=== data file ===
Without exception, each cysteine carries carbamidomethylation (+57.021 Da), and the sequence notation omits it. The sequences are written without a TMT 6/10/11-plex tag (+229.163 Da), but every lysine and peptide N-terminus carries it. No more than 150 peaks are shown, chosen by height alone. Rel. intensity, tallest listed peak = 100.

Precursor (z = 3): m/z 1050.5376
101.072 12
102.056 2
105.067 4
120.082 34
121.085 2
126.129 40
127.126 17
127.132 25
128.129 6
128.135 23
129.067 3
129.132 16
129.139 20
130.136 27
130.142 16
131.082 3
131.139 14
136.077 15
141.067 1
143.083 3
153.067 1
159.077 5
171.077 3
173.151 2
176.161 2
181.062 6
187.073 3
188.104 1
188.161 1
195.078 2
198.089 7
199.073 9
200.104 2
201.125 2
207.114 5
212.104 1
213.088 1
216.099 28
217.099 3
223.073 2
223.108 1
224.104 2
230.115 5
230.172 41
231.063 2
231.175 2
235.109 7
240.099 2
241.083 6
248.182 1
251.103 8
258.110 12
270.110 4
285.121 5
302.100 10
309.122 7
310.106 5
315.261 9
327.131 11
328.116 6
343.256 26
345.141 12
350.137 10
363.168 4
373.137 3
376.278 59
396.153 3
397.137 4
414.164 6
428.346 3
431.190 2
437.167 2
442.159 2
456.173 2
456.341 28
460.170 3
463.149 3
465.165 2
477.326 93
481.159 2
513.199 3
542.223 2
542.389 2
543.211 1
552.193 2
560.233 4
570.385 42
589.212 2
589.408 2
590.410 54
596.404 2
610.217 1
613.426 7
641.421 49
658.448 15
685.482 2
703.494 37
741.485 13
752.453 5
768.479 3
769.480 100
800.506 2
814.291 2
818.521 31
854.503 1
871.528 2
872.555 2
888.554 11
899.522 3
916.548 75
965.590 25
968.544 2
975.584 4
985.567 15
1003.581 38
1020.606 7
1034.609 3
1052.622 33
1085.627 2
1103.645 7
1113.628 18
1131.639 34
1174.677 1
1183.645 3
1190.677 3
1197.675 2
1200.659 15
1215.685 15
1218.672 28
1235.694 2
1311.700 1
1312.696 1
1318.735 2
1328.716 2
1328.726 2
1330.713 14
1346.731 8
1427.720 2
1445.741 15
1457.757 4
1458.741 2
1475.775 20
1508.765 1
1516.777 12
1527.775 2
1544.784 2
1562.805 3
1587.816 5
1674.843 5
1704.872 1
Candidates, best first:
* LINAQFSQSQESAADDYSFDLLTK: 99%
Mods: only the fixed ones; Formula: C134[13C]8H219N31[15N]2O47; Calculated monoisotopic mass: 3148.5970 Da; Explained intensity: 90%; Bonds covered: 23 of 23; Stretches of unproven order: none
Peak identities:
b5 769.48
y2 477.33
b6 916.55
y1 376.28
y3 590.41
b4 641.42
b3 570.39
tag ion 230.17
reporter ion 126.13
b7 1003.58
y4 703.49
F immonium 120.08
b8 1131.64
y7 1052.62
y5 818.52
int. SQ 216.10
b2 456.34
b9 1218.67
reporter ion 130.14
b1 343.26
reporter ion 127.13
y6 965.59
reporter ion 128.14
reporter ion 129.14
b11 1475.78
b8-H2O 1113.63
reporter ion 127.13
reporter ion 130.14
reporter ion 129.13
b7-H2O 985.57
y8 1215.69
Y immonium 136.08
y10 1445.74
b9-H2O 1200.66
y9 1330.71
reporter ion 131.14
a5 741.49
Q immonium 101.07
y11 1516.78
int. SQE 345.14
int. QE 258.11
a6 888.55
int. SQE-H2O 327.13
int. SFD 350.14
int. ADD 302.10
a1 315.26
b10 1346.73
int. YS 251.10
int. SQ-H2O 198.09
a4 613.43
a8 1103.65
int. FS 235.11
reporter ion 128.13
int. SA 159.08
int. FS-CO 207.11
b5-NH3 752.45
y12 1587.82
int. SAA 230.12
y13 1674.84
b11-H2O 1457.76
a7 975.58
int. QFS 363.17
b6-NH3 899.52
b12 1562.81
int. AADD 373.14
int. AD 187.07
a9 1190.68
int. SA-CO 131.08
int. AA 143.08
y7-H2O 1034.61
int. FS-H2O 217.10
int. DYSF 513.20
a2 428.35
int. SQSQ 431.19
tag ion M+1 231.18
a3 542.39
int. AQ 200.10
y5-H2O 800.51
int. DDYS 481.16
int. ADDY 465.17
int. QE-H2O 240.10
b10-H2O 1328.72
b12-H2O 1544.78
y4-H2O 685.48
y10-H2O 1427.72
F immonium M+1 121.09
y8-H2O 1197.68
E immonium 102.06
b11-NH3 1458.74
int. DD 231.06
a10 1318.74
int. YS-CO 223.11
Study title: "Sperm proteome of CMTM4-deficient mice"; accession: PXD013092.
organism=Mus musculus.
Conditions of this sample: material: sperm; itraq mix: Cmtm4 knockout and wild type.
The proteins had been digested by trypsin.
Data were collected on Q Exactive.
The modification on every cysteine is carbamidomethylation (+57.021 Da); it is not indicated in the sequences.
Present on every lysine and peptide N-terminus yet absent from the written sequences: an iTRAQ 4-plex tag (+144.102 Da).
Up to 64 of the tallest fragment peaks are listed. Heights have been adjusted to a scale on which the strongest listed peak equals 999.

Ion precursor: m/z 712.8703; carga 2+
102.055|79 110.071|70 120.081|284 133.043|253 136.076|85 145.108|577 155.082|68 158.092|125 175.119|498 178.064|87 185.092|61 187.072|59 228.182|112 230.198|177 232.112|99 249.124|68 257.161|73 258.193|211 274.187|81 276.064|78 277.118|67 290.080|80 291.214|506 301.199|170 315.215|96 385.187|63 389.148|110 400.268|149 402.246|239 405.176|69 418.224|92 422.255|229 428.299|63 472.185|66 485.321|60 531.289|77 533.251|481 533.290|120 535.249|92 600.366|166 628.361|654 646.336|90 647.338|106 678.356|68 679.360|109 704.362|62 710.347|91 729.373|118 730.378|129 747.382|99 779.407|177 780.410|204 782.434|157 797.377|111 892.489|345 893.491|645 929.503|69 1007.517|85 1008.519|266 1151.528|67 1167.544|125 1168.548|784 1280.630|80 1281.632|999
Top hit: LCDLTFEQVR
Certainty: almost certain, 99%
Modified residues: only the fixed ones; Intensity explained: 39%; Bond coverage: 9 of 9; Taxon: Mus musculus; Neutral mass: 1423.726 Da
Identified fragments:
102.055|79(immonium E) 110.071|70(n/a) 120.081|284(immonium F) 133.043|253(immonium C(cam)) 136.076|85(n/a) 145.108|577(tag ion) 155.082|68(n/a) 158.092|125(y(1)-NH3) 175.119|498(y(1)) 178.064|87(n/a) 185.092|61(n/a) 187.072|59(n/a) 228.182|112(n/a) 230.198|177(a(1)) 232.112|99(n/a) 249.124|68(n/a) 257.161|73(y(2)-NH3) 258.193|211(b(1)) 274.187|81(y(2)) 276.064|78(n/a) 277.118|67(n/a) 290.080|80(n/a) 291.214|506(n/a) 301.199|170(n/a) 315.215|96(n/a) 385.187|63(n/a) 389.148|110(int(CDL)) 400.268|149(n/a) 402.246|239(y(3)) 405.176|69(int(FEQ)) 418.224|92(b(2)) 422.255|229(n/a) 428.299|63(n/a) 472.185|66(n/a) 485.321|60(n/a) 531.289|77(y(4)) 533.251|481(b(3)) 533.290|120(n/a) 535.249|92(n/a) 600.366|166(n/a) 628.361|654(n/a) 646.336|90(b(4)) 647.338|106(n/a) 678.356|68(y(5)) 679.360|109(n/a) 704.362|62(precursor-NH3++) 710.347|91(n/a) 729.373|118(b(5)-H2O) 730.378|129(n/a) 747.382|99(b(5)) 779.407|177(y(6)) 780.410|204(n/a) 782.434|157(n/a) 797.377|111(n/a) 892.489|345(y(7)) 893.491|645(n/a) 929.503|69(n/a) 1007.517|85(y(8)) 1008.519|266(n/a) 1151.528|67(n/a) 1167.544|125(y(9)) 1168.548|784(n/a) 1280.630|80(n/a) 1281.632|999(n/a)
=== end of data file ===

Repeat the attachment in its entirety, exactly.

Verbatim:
Without exception, each cysteine carries carbamidomethylation (+57.021 Da), and the sequence notation omits it. The sequences are written without a TMT 6/10/11-plex tag (+229.163 Da), but every lysine and peptide N-terminus carries it. No more than 150 peaks are shown, chosen by height alone. Rel. intensity, tallest listed peak = 100.

Precursor (z = 3): m/z 1050.5376
101.072 12
102.056 2
105.067 4
120.082 34
121.085 2
126.129 40
127.126 17
127.132 25
128.129 6
128.135 23
129.067 3
129.132 16
129.139 20
130.136 27
130.142 16
131.082 3
131.139 14
136.077 15
141.067 1
143.083 3
153.067 1
159.077 5
171.077 3
173.151 2
176.161 2
181.062 6
187.073 3
188.104 1
188.161 1
195.078 2
198.089 7
199.073 9
200.104 2
201.125 2
207.114 5
212.104 1
213.088 1
216.099 28
217.099 3
223.073 2
223.108 1
224.104 2
230.115 5
230.172 41
231.063 2
231.175 2
235.109 7
240.099 2
241.083 6
248.182 1
251.103 8
258.110 12
270.110 4
285.121 5
302.100 10
309.122 7
310.106 5
315.261 9
327.131 11
328.116 6
343.256 26
345.141 12
350.137 10
363.168 4
373.137 3
376.278 59
396.153 3
397.137 4
414.164 6
428.346 3
431.190 2
437.167 2
442.159 2
456.173 2
456.341 28
460.170 3
463.149 3
465.165 2
477.326 93
481.159 2
513.199 3
542.223 2
542.389 2
543.211 1
552.193 2
560.233 4
570.385 42
589.212 2
589.408 2
590.410 54
596.404 2
610.217 1
613.426 7
641.421 49
658.448 15
685.482 2
703.494 37
741.485 13
752.453 5
768.479 3
769.480 100
800.506 2
814.291 2
818.521 31
854.503 1
871.528 2
872.555 2
888.554 11
899.522 3
916.548 75
965.590 25
968.544 2
975.584 4
985.567 15
1003.581 38
1020.606 7
1034.609 3
1052.622 33
1085.627 2
1103.645 7
1113.628 18
1131.639 34
1174.677 1
1183.645 3
1190.677 3
1197.675 2
1200.659 15
1215.685 15
1218.672 28
1235.694 2
1311.700 1
1312.696 1
1318.735 2
1328.716 2
1328.726 2
1330.713 14
1346.731 8
1427.720 2
1445.741 15
1457.757 4
1458.741 2
1475.775 20
1508.765 1
1516.777 12
1527.775 2
1544.784 2
1562.805 3
1587.816 5
1674.843 5
1704.872 1
Candidates, best first:
* LINAQFSQSQESAADDYSFDLLTK: 99%
Mods: only the fixed ones; Formula: C134[13C]8H219N31[15N]2O47; Calculated monoisotopic mass: 3148.5970 Da; Explained intensity: 90%; Bonds covered: 23 of 23; Stretches of unproven order: none
Peak identities:
b5 769.48
y2 477.33
b6 916.55
y1 376.28
y3 590.41
b4 641.42
b3 570.39
tag ion 230.17
reporter ion 126.13
b7 1003.58
y4 703.49
F immonium 120.08
b8 1131.64
y7 1052.62
y5 818.52
int. SQ 216.10
b2 456.34
b9 1218.67
reporter ion 130.14
b1 343.26
reporter ion 127.13
y6 965.59
reporter ion 128.14
reporter ion 129.14
b11 1475.78
b8-H2O 1113.63
reporter ion 127.13
reporter ion 130.14
reporter ion 129.13
b7-H2O 985.57
y8 1215.69
Y immonium 136.08
y10 1445.74
b9-H2O 1200.66
y9 1330.71
reporter ion 131.14
a5 741.49
Q immonium 101.07
y11 1516.78
int. SQE 345.14
int. QE 258.11
a6 888.55
int. SQE-H2O 327.13
int. SFD 350.14
int. ADD 302.10
a1 315.26
b10 1346.73
int. YS 251.10
int. SQ-H2O 198.09
a4 613.43
a8 1103.65
int. FS 235.11
reporter ion 128.13
int. SA 159.08
int. FS-CO 207.11
b5-NH3 752.45
y12 1587.82
int. SAA 230.12
y13 1674.84
b11-H2O 1457.76
a7 975.58
int. QFS 363.17
b6-NH3 899.52
b12 1562.81
int. AADD 373.14
int. AD 187.07
a9 1190.68
int. SA-CO 131.08
int. AA 143.08
y7-H2O 1034.61
int. FS-H2O 217.10
int. DYSF 513.20
a2 428.35
int. SQSQ 431.19
tag ion M+1 231.18
a3 542.39
int. AQ 200.10
y5-H2O 800.51
int. DDYS 481.16
int. ADDY 465.17
int. QE-H2O 240.10
b10-H2O 1328.72
b12-H2O 1544.78
y4-H2O 685.48
y10-H2O 1427.72
F immonium M+1 121.09
y8-H2O 1197.68
E immonium 102.06
b11-NH3 1458.74
int. DD 231.06
a10 1318.74
int. YS-CO 223.11
Study title: "Sperm proteome of CMTM4-deficient mice"; accession: PXD013092.
organism=Mus musculus.
Conditions of this sample: material: sperm; itraq mix: Cmtm4 knockout and wild type.
The proteins had been digested by trypsin.
Data were collected on Q Exactive.
The modification on every cysteine is carbamidomethylation (+57.021 Da); it is not indicated in the sequences.
Present on every lysine and peptide N-terminus yet absent from the written sequences: an iTRAQ 4-plex tag (+144.102 Da).
Up to 64 of the tallest fragment peaks are listed. Heights have been adjusted to a scale on which the strongest listed peak equals 999.

Ion precursor: m/z 712.8703; carga 2+
102.055|79 110.071|70 120.081|284 133.043|253 136.076|85 145.108|577 155.082|68 158.092|125 175.119|498 178.064|87 185.092|61 187.072|59 228.182|112 230.198|177 232.112|99 249.124|68 257.161|73 258.193|211 274.187|81 276.064|78 277.118|67 290.080|80 291.214|506 301.199|170 315.215|96 385.187|63 389.148|110 400.268|149 402.246|239 405.176|69 418.224|92 422.255|229 428.299|63 472.185|66 485.321|60 531.289|77 533.251|481 533.290|120 535.249|92 600.366|166 628.361|654 646.336|90 647.338|106 678.356|68 679.360|109 704.362|62 710.347|91 729.373|118 730.378|129 747.382|99 779.407|177 780.410|204 782.434|157 797.377|111 892.489|345 893.491|645 929.503|69 1007.517|85 1008.519|266 1151.528|67 1167.544|125 1168.548|784 1280.630|80 1281.632|999
Top hit: LCDLTFEQVR
Certainty: almost certain, 99%
Modified residues: only the fixed ones; Intensity explained: 39%; Bond coverage: 9 of 9; Taxon: Mus musculus; Neutral mass: 1423.726 Da
Identified fragments:
102.055|79(immonium E) 110.071|70(n/a) 120.081|284(immonium F) 133.043|253(immonium C(cam)) 136.076|85(n/a) 145.108|577(tag ion) 155.082|68(n/a) 158.092|125(y(1)-NH3) 175.119|498(y(1)) 178.064|87(n/a) 185.092|61(n/a) 187.072|59(n/a) 228.182|112(n/a) 230.198|177(a(1)) 232.112|99(n/a) 249.124|68(n/a) 257.161|73(y(2)-NH3) 258.193|211(b(1)) 274.187|81(y(2)) 276.064|78(n/a) 277.118|67(n/a) 290.080|80(n/a) 291.214|506(n/a) 301.199|170(n/a) 315.215|96(n/a) 385.187|63(n/a) 389.148|110(int(CDL)) 400.268|149(n/a) 402.246|239(y(3)) 405.176|69(int(FEQ)) 418.224|92(b(2)) 422.255|229(n/a) 428.299|63(n/a) 472.185|66(n/a) 485.321|60(n/a) 531.289|77(y(4)) 533.251|481(b(3)) 533.290|120(n/a) 535.249|92(n/a) 600.366|166(n/a) 628.361|654(n/a) 646.336|90(b(4)) 647.338|106(n/a) 678.356|68(y(5)) 679.360|109(n/a) 704.362|62(precursor-NH3++) 710.347|91(n/a) 729.373|118(b(5)-H2O) 730.378|129(n/a) 747.382|99(b(5)) 779.407|177(y(6)) 780.410|204(n/a) 782.434|157(n/a) 797.377|111(n/a) 892.489|345(y(7)) 893.491|645(n/a) 929.503|69(n/a) 1007.517|85(y(8)) 1008.519|266(n/a) 1151.528|67(n/a) 1167.544|125(y(9)) 1168.548|784(n/a) 1280.630|80(n/a) 1281.632|999(n/a)